Rosemary Focaccia Bread (No-Knead)

I’ve been making this same recipe (adapted slightly from a recipe in No Need to Knead by Suzanne Dunaway), largely unchanged, since college. I have made it for my parents, in-laws, siblings, nieces and nephews, cousins, co-workers, and college friends and roomies. Everyone loves this bread. I have been asked for this recipe more times than I can count.

The taste is fantastic, but my favorite part is how easy the recipe is: the batter-y dough mixes up in less than than ten minutes. After a 40-minute rise, the bread goes in the oven for about 15 minutes. Voila! Warm focaccia bread on the table in just over an hour!

~Katie

What you need:

Ingredients

  • 2 c. warm water
  • 2 t. yeast
  • 4 c. bread flour
  • 2-3 t. salt
  • 2-3 T. rosemary, if fresh, or 2-3 t. if dried*
  • olive oil
  • 1 t. coarse sea salt

*As an alternative to rosemary, herbes de provence or Italian seasoning can be used.

Equipment

  •  stand mixer with a dough hook (or large bowl, sturdy wooden spoon, and LOTS of arm muscles)
  • baking sheet

Time: Mixing bowl to table in about an hour.

Freezeable: Yes, once baked.

Serves: A crowd!

Multiplying the recipe: Make separate batches.

Rosemary Focaccia Bread:

Mix water and yeast in a large bowl (I prefer the stand mixer) until yeast dissolves. Allow to sit for a few minutes until the yeast forms bubbles on the surface. Add 2 c. flour, table salt, and 2/3 of the herbs. Mix rapidly for 2 minutes. Add remaining flour, and mix rapidly for 2 more minutes. The dough will be wet and tacky. You can add up to 1/2 c. more flour if the dough seems too liquidy.

Spray a little oil around the sides and bottom of a large bowl and dump the bread dough in. Cover with plastic wrap or a lid.

If you’re making the dough for immediate use, set it somewhere warm for about 40 minutes, until the dough is roughly doubled in size.

If you want to make the dough ahead and have it ready to bake the next day, refrigerate it, covered, overnight. It will rise slowly in the refrigerator, developing more flavor. Remove the dough 2 hours before shaping, and allow it to sit, covered, at room temperature.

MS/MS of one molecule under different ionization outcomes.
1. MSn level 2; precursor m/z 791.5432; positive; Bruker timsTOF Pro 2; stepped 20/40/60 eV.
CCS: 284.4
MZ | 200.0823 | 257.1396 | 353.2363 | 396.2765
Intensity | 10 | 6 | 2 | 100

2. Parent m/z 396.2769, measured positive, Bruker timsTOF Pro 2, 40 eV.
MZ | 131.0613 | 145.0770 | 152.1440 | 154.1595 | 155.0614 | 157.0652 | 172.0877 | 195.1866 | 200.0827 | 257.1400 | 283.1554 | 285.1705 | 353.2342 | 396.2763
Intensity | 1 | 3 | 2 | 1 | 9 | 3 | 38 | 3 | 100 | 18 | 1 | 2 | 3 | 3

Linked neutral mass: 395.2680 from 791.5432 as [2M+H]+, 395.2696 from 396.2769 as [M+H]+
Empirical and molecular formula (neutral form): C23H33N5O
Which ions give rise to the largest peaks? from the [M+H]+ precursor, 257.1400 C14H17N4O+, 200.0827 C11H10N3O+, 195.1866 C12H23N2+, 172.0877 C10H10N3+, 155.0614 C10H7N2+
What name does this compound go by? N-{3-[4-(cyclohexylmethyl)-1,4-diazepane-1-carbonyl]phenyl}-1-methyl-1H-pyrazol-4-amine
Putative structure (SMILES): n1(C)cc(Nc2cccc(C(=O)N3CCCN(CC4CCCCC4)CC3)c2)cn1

Preheat the oven to 450F.

To make two 9″ round focaccia: Brush two 9″ oven-proof skillets with olive oil. Divide the dough in half, dumping half the dough in each skillet. It should spread to fill the pans. Drizzle or gently brush olive oil over the top of the dough. Sprinkle the remaining herbs and coarse sea salt over the top. Set aside to rest for 15-20 minutes. Bake 15-25 minutes at 450F.

To make a large rectangular focaccia: Oil a large jelly roll pan (with sides) with olive oil. Dump the dough onto the pan using a spatula, deflating it as little as possible. Drizzle oil on top. Using your (oiled) fingers, begin to pull the dough into a rough rectangle, again deflating it as little as possible, and dimple it by pushing your fingers nearly to the pan about every inch or so. It should almost fill the pan. Drizzle or gently brush olive oil over the top of the dough. Sprinkle the remaining herbs and coarse sea salt over the top. Bake 12-18 minutes at 450F.

Remove from the oven to a cooling rack. Cut in pieces and enjoy! This bread is best eaten the day it is baked, though it is good toasted the next day (split and toasted if you want to make sandwiches) or cut into bites and toasted for croutons.

Variation: For a breakfast bread, use cinnamon and sugar instead of the herbs and salt.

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About Cooking for the Fam

Katie and Theresa are sisters-in-law who are passionate about food, passionate about family, and passionate about making and sharing food with their families. The Fam needs to eat. Make it good!
This entry was posted in Baking, Breads and tagged , , . Bookmark the permalink.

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